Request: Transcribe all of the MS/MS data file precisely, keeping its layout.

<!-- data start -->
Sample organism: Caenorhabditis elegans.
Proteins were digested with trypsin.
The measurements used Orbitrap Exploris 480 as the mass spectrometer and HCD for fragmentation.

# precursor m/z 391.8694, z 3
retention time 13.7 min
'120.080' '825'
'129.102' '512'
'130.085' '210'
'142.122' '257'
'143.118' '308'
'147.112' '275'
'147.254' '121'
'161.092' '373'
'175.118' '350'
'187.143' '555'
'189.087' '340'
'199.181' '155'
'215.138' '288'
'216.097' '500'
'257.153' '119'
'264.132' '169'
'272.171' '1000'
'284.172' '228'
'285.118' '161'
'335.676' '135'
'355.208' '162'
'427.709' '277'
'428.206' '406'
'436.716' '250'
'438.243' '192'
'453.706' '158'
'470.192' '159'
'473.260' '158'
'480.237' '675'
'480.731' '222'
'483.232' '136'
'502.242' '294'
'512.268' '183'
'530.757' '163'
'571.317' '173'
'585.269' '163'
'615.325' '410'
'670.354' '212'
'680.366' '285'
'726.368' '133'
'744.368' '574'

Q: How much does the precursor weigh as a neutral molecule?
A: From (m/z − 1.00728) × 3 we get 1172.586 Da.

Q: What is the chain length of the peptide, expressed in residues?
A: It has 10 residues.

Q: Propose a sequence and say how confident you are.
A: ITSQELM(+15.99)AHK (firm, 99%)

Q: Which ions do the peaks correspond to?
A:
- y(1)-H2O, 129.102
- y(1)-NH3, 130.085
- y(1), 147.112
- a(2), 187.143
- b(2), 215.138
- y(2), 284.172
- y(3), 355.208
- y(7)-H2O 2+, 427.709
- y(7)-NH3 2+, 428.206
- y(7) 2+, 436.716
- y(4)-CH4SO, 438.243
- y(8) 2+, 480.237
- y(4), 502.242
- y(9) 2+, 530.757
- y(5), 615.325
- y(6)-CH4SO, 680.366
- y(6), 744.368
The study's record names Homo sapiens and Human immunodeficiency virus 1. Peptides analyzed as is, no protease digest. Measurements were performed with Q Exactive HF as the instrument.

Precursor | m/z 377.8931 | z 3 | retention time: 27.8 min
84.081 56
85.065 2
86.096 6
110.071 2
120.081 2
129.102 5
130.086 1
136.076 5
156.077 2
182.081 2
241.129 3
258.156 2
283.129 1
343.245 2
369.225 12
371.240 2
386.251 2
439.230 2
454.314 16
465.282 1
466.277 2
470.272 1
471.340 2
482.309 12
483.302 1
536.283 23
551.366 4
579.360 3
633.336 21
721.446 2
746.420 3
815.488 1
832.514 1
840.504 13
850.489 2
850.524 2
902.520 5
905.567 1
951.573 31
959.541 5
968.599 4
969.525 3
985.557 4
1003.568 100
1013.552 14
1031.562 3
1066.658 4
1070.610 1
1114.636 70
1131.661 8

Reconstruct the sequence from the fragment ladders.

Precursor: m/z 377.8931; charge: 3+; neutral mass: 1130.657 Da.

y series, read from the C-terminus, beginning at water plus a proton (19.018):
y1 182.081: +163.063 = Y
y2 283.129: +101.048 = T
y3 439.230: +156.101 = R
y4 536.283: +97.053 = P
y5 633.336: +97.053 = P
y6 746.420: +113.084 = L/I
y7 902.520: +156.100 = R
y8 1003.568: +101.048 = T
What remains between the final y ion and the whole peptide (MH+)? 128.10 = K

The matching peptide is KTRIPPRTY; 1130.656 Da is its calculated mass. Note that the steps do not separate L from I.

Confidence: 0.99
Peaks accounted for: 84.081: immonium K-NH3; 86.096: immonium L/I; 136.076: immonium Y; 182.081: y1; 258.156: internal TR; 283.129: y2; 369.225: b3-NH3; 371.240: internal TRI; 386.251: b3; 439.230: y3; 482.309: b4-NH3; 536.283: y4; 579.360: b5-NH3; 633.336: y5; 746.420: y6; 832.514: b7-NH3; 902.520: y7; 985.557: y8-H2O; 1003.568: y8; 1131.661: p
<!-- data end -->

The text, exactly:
Sample organism: Caenorhabditis elegans.
Proteins were digested with trypsin.
The measurements used Orbitrap Exploris 480 as the mass spectrometer and HCD for fragmentation.

# precursor m/z 391.8694, z 3
retention time 13.7 min
'120.080' '825'
'129.102' '512'
'130.085' '210'
'142.122' '257'
'143.118' '308'
'147.112' '275'
'147.254' '121'
'161.092' '373'
'175.118' '350'
'187.143' '555'
'189.087' '340'
'199.181' '155'
'215.138' '288'
'216.097' '500'
'257.153' '119'
'264.132' '169'
'272.171' '1000'
'284.172' '228'
'285.118' '161'
'335.676' '135'
'355.208' '162'
'427.709' '277'
'428.206' '406'
'436.716' '250'
'438.243' '192'
'453.706' '158'
'470.192' '159'
'473.260' '158'
'480.237' '675'
'480.731' '222'
'483.232' '136'
'502.242' '294'
'512.268' '183'
'530.757' '163'
'571.317' '173'
'585.269' '163'
'615.325' '410'
'670.354' '212'
'680.366' '285'
'726.368' '133'
'744.368' '574'

Q: How much does the precursor weigh as a neutral molecule?
A: From (m/z − 1.00728) × 3 we get 1172.586 Da.

Q: What is the chain length of the peptide, expressed in residues?
A: It has 10 residues.

Q: Propose a sequence and say how confident you are.
A: ITSQELM(+15.99)AHK (firm, 99%)

Q: Which ions do the peaks correspond to?
A:
- y(1)-H2O, 129.102
- y(1)-NH3, 130.085
- y(1), 147.112
- a(2), 187.143
- b(2), 215.138
- y(2), 284.172
- y(3), 355.208
- y(7)-H2O 2+, 427.709
- y(7)-NH3 2+, 428.206
- y(7) 2+, 436.716
- y(4)-CH4SO, 438.243
- y(8) 2+, 480.237
- y(4), 502.242
- y(9) 2+, 530.757
- y(5), 615.325
- y(6)-CH4SO, 680.366
- y(6), 744.368
The study's record names Homo sapiens and Human immunodeficiency virus 1. Peptides analyzed as is, no protease digest. Measurements were performed with Q Exactive HF as the instrument.

Precursor | m/z 377.8931 | z 3 | retention time: 27.8 min
84.081 56
85.065 2
86.096 6
110.071 2
120.081 2
129.102 5
130.086 1
136.076 5
156.077 2
182.081 2
241.129 3
258.156 2
283.129 1
343.245 2
369.225 12
371.240 2
386.251 2
439.230 2
454.314 16
465.282 1
466.277 2
470.272 1
471.340 2
482.309 12
483.302 1
536.283 23
551.366 4
579.360 3
633.336 21
721.446 2
746.420 3
815.488 1
832.514 1
840.504 13
850.489 2
850.524 2
902.520 5
905.567 1
951.573 31
959.541 5
968.599 4
969.525 3
985.557 4
1003.568 100
1013.552 14
1031.562 3
1066.658 4
1070.610 1
1114.636 70
1131.661 8

Reconstruct the sequence from the fragment ladders.

Precursor: m/z 377.8931; charge: 3+; neutral mass: 1130.657 Da.

y series, read from the C-terminus, beginning at water plus a proton (19.018):
y1 182.081: +163.063 = Y
y2 283.129: +101.048 = T
y3 439.230: +156.101 = R
y4 536.283: +97.053 = P
y5 633.336: +97.053 = P
y6 746.420: +113.084 = L/I
y7 902.520: +156.100 = R
y8 1003.568: +101.048 = T
What remains between the final y ion and the whole peptide (MH+)? 128.10 = K

The matching peptide is KTRIPPRTY; 1130.656 Da is its calculated mass. Note that the steps do not separate L from I.

Confidence: 0.99
Peaks accounted for: 84.081: immonium K-NH3; 86.096: immonium L/I; 136.076: immonium Y; 182.081: y1; 258.156: internal TR; 283.129: y2; 369.225: b3-NH3; 371.240: internal TRI; 386.251: b3; 439.230: y3; 482.309: b4-NH3; 536.283: y4; 579.360: b5-NH3; 633.336: y5; 746.420: y6; 832.514: b7-NH3; 902.520: y7; 985.557: y8-H2O; 1003.568: y8; 1131.661: p